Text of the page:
Extraction of Normal Maps and Texturing
In my opinion texturing can often be a long and painful process, where many get discouraged and tired of their personal projects. Maybe because they are not happy with what they are seeing. I actually like texturing because the texturing is able to completely change the concept of your character by giving him different aspects just by changing colors and tones in certain places.
The creation of the normal maps was done in Xnormal, a piece of software that has helped me a lot! The current version is very fast; I was able to generate files of 8192x8192 in just five minutes.
I had a problem with a map where the Y was reversed in normal – this caused a very bad effect. I swapped it for the right side and the rest went smoothly.
Once the normal and AO maps are to hand it makes easy to create textures. Many choose to use software such as BodyPaint, Photoshop Extended and even the ZBrush. In my case I only used something like that with the body parts of the character, because it was quite tricky to paint directly on 3D on those iron parts and the effect was quite bad.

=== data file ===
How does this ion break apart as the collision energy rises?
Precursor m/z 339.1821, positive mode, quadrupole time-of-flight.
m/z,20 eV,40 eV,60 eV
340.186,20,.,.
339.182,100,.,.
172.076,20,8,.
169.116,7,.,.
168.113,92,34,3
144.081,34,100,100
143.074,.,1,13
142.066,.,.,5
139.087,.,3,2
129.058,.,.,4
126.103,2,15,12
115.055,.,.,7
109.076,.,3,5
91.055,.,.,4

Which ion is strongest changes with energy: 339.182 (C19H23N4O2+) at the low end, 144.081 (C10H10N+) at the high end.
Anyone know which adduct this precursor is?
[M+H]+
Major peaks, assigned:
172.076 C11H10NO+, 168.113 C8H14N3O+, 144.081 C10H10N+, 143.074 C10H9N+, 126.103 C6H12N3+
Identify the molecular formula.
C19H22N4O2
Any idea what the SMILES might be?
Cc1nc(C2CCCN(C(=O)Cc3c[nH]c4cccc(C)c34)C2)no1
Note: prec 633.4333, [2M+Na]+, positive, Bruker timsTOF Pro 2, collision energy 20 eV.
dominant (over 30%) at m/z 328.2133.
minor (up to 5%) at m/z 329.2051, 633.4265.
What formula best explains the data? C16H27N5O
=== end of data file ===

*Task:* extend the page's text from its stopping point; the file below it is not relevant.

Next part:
I started the process with Photoshop, texturing the sculpt with all I had. I began by choosing what colors to use for the textures. I could have done it like I did with the normals, but I ended up leaving that to the next step. While applying the textures I used a bit of Multiply, Screen and Overlay, which are settings that can do many things.
When I reached a certain level of quality I saved everything and tested the 3D model to see if everything would go well. Then I completed all the textures needed: Diffuse, Normal and Specular (Fig.08).
All textures were created in 8192x8192, to yield at 3ds Max 4096x4096 textures and Unreal Engine and on Unreal Engine I've reduced to 2048 or even 1024 to prevent it freezing within the game.
Exporting / Importing
All the textures were exported in. The import was simple and I applied them in their corresponding meshes. Fig.09 shows the full inside of the engine.
To make his eyes glow I applied a texture to his helmet which would serve opacity (Fig. 10).
To succeed with Unreal Engine, it's important to pay attention to materials, lighting and even the post-production process to get the desired effects.
Here's the final render (Fig.11) and a head-shot (Fig.12).
So that's it! Hope you enjoyed this Making Of. If you have any questions, please just contact me.